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ITALY'S LADY OF THE STOVE
November 21, 1960
The Marchesa della Stufa, a noblewoman of Tuscany as dedicated to the kitchen as to the hunt, combines both in a cookbook about game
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November 21, 1960

Italy's Lady Of The Stove

The Marchesa della Stufa, a noblewoman of Tuscany as dedicated to the kitchen as to the hunt, combines both in a cookbook about game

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Few, if any, lands are richer in the tradition of the hunt than Italy, whose lakes and forests, fields and streams abound with game. None is richer in the tradition of preparing these products of the hunt for the table. Much of the Frenchman's skill with a plump partridge or a delicate perch, say Italian scholars, was brought to him by Catherine de M�dici, who took the lore of Italy's kitchens to France in 1533 when she became Henri II's queen.

From this historic perspective, it is perhaps not surprising that the No. 3 bestseller (ranking just behind Lampedusa's The Leopard and Graham Greene's Our Man in Havana) in Italy's bookstores these days is a cookbook—a cookbook devoted to the preparation of game. But there is an added sauce piquante of coincidence in that its author is not only a marchesa and Italy's No. 1 sportswoman as well as one of its finest cooks, but that she lives in a feudal castle presented to her husband's family by the Medicis themselves some 550 years ago and that her name, in English, means "of the stove."

Slim, dark Maria Luisa Incontri Lotteringhi della Stufa has hunted, fished—and read—as long as she can remember. "One day," she recalls, "my father said to me, 'Maria, stop studying and start cooking.' " And so, beginning with lessons at a fashionable cooking school in Florence, the marchesa embarked on the hobby that led in time to the publication of a number of books, including the current slim but succulent volume Girarrosto (The Turnspit).

"Wild game as a food," she explains in her introduction, "is not appreciated as it should be. Too often hunters scorn their catch as food while respecting it as game, sometimes because the treasure of their hunt is not properly prepared. Too many of us are expert cooks when it comes to preparing beef, veal or poultry, but we lack completely the ability to get from a piece of pheasant, venison or quail the enjoyment that these fine animals can offer."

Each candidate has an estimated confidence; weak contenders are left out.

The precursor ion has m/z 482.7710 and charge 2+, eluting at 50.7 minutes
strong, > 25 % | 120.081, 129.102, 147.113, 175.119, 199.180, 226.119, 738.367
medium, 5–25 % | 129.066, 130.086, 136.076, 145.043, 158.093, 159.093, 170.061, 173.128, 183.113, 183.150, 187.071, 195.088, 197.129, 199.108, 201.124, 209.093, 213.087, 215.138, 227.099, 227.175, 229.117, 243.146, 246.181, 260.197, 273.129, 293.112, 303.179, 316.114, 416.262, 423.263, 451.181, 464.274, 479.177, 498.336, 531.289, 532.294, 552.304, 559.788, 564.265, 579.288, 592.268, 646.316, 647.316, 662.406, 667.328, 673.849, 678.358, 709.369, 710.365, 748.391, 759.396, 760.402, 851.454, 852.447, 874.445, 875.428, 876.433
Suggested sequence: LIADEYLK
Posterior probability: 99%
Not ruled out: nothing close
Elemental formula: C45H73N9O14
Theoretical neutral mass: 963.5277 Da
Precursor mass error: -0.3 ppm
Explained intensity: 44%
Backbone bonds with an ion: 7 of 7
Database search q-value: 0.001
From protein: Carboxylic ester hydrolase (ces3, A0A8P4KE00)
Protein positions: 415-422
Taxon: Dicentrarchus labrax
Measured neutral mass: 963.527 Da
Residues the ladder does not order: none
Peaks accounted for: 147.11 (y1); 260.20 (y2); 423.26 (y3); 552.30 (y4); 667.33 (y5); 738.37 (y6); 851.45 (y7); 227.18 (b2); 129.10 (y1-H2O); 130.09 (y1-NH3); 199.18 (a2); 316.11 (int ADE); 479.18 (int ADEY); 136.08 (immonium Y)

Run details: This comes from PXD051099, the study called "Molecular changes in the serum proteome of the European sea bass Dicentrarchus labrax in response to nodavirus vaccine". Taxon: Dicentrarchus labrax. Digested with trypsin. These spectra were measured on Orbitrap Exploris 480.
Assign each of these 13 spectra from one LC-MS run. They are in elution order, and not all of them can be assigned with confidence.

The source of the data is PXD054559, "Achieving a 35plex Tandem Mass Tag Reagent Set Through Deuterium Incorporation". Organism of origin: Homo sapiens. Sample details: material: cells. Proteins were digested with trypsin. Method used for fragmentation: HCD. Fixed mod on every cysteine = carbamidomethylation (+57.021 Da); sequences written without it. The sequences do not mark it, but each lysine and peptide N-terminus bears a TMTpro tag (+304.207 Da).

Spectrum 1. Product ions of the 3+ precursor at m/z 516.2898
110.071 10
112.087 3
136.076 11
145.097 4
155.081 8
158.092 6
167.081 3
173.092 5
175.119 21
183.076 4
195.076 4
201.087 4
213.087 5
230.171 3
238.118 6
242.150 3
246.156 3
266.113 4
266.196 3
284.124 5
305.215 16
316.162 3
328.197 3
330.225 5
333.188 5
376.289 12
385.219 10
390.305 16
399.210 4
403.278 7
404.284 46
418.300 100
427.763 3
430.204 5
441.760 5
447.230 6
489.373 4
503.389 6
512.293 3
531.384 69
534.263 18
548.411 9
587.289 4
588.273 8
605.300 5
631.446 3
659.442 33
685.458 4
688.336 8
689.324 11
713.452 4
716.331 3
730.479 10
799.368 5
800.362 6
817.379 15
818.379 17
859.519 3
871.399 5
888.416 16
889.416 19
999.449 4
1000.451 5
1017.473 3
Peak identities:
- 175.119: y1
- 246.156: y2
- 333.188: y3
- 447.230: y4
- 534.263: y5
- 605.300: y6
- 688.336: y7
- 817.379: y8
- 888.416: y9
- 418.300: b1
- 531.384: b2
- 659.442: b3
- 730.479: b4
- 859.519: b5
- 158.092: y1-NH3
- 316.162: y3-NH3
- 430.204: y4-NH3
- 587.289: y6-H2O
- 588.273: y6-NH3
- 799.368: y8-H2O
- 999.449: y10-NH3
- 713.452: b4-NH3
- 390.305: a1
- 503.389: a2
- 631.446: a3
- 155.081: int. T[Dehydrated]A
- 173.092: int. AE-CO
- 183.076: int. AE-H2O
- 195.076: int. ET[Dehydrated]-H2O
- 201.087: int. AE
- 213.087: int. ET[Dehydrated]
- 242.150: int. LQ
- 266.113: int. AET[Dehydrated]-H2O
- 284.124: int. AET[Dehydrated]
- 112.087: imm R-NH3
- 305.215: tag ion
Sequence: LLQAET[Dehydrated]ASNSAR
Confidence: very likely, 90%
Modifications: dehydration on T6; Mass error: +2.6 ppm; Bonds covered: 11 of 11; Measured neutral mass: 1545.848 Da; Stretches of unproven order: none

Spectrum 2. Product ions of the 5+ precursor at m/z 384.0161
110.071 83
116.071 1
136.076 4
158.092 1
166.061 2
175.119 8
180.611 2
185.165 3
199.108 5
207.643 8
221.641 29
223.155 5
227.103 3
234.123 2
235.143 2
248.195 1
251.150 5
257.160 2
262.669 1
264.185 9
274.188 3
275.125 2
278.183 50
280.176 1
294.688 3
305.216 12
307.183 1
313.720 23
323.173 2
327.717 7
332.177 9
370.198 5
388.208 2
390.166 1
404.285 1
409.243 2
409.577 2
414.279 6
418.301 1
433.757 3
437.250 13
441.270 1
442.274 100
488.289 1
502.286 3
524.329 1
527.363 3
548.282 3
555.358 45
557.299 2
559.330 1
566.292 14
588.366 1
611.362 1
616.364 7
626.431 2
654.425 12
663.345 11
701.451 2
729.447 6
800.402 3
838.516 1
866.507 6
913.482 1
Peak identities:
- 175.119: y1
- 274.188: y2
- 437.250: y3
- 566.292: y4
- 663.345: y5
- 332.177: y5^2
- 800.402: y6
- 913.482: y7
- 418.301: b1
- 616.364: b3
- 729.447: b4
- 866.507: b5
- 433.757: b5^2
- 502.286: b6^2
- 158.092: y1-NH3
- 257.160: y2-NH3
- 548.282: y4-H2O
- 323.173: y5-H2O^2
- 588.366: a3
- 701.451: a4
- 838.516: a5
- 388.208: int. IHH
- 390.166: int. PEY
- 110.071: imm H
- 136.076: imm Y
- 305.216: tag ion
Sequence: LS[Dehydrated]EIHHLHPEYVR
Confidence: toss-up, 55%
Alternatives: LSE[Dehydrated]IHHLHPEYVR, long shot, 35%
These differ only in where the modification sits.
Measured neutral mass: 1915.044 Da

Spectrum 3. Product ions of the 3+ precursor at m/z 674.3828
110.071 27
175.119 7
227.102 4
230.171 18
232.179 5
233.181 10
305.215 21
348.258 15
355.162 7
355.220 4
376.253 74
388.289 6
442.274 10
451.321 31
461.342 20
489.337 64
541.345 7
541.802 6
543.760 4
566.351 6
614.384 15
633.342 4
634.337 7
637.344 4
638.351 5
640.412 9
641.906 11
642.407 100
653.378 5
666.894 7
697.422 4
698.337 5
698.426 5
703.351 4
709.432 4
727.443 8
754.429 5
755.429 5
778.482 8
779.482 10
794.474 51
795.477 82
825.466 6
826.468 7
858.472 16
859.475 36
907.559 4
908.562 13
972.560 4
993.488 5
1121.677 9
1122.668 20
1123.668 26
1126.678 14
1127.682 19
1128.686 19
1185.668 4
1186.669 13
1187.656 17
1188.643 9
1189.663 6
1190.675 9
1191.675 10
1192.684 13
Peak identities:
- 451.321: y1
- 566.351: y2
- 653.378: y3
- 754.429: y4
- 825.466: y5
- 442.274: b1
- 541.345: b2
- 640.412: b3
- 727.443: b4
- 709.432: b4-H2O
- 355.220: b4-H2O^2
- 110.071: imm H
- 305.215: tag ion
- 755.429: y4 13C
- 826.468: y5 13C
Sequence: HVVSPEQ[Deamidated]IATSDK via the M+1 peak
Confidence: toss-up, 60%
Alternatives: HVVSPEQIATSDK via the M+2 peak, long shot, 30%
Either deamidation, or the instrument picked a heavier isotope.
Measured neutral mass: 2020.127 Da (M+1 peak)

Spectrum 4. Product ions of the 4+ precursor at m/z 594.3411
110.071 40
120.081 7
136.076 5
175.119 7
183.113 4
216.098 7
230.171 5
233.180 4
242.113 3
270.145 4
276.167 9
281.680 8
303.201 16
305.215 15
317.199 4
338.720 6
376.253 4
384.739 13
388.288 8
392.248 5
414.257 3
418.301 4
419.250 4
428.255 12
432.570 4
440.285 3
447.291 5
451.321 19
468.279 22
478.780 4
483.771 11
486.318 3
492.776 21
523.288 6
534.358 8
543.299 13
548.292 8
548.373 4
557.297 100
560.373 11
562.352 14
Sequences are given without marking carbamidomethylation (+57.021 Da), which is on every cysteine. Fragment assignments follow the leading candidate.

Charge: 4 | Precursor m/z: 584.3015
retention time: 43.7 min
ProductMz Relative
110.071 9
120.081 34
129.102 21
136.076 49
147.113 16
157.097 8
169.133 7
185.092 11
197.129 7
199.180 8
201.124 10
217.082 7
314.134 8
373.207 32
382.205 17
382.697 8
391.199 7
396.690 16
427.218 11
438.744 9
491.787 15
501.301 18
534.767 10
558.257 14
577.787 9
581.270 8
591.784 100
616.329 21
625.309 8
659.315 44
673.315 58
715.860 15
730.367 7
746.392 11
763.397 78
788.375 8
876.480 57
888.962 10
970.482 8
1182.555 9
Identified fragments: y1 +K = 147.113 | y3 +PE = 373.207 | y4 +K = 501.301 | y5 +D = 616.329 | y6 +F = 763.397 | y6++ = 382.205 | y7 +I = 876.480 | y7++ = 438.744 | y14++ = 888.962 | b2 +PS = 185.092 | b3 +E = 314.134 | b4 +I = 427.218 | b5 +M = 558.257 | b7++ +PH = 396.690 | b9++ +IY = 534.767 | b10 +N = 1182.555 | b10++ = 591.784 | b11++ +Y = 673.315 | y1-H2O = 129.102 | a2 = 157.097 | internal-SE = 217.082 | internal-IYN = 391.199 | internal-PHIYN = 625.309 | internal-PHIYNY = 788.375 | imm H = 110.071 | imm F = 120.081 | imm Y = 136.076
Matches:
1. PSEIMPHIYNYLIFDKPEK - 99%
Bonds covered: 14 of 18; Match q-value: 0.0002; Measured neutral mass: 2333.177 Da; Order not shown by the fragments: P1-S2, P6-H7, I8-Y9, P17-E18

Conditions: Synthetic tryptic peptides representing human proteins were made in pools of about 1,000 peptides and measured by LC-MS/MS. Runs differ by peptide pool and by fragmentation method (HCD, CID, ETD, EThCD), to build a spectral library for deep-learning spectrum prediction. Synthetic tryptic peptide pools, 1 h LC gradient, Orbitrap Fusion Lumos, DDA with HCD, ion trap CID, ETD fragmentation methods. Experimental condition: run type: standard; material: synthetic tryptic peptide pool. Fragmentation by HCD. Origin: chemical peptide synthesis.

The Turnspit's 120 pages are full of culinary advice designed to overcome this deficiency. Its recipes range from directions on how to prepare the elaborately theatrical galantine of pheasant pictured by Photographer Jerry Cooke on the page opposite to a relatively simple formula for a marinade that will take some of the toughness out of too recently shot venison. Between recipes, the marchesa manages with charm and wit to include a spicy seasoning of game lore. "In the 16th century," she writes in a chapter on quail, "Antoine Mizaud, a French doctor, advised all husbands to conserve the heart of a male quail and all wives to conserve the heart of a female to insure happy domestic relations." In Imperial Rome, she notes, a live quail running loose in the bedroom was thought to inspire pleasantly lustful dreams.

Whether or not quail are responsible, human relations at Il Calcione, the Stufas' 1,500-hectare estate in the heart of Tuscany, seem about as happy as they can be. Photographer Cooke, who journeyed there last month to sample the marchesa's pheasant, describes the scene: "The castle itself, which dates back to approximately 1000 A.D., lies in the midst of the lushest Tuscany countryside. When I was there the harvest was in full swing, but on the roads all around hunters on motor scooters sputtered along with their guns strapped to their handlebars and dogs sitting behind on the jump seats.

"Even the house, ancient and beautifully furnished, yet completely modern in its equipment, seemed dedicated to the hunt. There are hunting paintings and prints on every wall and guns of all kinds, ancient and modern. A slight disturbance that I asked about at lunch turned out to be caused by a carpenter who was building some wooden stairs for a wild pigeon shoot."

In the midst of all this the marchesa spends her time hunting, fishing, raising championship greyhounds and experimenting—to the infinite delight of her husband the marchese—with new and old recipes cooked mostly on a vintage wood-burning stove. She has two assistant cooks, but once each year, on New Year's Eve, a very special dinner is served at the castle prepared by the marchesa alone. The dessert is always the same—a New Year's cake topped with a model of Il Calcione in spun sugar. Not a difficult dish in itself, but since it must be prepared at the very last minute, it "does," says the cooking marchesa, "present grave problems to an evening gown."

PHEASANT WITH SCOTCH WHISKY

1 pheasant, cleaned and quartered
4 tablespoons butter (less for a small bird)
� cup Scotch whisky
� cup chicken consomm�
1 tablespoon potato flour
1 cup heavy cream
Salt, pepper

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